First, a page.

FOOT FUNCTION AND SPRINTING

The dictionary definition of sprinting is: ‘running at full speed over a short distance (400m or less), but from a biomechanical and coaching perspective sprinting is more than just ‘fast running’. Sprinting is a distinct biomechanical behaviour from running and is adopted at speeds over 15-16mph (7m/s). The typical characteristics of a ‘sprint’ are: stride rate higher than 4 hz; ground contact time less than 150ms and; a distinct forefoot-strike pattern. These biomechanical changes in running technique are an attempt by the body to create a ‘stiffer spring’ to deal with the increased forces associated with faster speeds.

The reactive strength required in the lower extremity, hips and postural muscles to use this movement strategy and avoid injury is beyond the physical capabilities of the average recreational runner. Coaching in the technical and conditioning aspects of sprinting is strongly advised.

The key features required in a ‘sprinting shoe’ are:

  • Anatomical toe box (wide, flat and foot-shaped). The role of the toe flexors, extensors and intrinsic foot muscles is the same as in running, but they are required to perform this function with greater force and over a shorter period of time.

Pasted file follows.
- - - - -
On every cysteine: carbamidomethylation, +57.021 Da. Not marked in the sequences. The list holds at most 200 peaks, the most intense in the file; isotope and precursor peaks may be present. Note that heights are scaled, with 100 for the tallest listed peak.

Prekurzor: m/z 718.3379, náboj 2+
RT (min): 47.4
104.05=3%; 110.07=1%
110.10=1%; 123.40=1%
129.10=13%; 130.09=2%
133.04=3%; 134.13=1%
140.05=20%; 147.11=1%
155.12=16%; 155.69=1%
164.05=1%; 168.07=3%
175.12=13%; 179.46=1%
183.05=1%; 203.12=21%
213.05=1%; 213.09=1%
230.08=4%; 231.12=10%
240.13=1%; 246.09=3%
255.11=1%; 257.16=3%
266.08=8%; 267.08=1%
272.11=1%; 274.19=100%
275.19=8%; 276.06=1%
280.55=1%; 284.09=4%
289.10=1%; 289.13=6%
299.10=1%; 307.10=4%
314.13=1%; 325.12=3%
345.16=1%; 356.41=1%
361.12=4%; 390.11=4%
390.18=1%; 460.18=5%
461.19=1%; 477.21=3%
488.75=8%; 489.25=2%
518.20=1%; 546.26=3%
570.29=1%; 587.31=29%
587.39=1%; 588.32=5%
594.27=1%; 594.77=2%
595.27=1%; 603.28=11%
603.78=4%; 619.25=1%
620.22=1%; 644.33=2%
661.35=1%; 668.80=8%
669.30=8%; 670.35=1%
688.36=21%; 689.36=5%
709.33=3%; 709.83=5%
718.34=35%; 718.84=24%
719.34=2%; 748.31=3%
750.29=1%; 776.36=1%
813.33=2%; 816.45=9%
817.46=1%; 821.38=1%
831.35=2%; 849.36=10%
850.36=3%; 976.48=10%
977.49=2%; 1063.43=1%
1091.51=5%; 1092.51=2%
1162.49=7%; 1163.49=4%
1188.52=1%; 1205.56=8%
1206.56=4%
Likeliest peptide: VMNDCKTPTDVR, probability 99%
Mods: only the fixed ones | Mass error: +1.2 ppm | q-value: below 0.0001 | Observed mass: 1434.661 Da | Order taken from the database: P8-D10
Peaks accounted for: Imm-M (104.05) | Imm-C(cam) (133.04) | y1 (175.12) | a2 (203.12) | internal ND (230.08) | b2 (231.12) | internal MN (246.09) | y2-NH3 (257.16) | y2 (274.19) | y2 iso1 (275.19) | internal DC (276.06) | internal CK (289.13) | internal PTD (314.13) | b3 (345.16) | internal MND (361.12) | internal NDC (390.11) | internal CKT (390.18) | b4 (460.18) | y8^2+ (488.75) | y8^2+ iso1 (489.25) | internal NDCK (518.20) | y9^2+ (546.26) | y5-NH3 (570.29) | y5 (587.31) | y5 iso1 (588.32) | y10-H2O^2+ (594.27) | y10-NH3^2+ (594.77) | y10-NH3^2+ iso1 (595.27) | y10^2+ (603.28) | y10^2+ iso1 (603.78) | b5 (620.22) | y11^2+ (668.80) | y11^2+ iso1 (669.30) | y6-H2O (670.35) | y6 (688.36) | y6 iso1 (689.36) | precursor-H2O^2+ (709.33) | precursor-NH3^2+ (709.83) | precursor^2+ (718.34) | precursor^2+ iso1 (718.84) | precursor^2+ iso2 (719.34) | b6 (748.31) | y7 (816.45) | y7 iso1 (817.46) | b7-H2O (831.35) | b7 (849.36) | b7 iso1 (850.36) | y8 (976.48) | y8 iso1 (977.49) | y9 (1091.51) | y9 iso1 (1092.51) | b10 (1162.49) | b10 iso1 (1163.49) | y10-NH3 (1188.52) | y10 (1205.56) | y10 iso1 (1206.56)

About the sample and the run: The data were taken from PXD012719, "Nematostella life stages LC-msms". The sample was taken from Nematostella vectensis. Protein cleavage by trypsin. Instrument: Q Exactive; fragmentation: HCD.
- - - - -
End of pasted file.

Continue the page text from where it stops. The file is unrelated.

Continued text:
• Lightweight and stiff. The lower leg must act as a ‘stiff spring’ during sprinting, achieved by minimising movement at the ankle and foot joints. Flexible and/or cushioned footwear increases the demand on the muscles of the lower leg as they attempt to ‘stiffen’ the joints.

  • Maximum traction. Ground contact time and traction are inversely related. There is intelligent biomechanical reasoning behind the design of ‘running spikes’.

HUMAN LOCOMOTION

  • The biomechanics of human locomotion can be explained by the physics of pendulums and springs. Humans have essentially four locomotive strategies available: walking, jogging, running, sprinting.

  • These locomotive strategies become progressively less pendulum like and more spring like as speed and gravitational loading increase and contact time decreases (see diagram).
  • Each locomotive strategy has energetic and biomechanical consequences i.e. metabolic cost and risk of injury.
  • Skillful human movement is characterised by adopting the locomotive strategy for a given speed and terrain that maximises economy while minimising injury risk.
  • Movement strategy selection is influenced by several factors including habit, conditioning and accurate sensory feedback about the external environment.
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Sprinting.jpg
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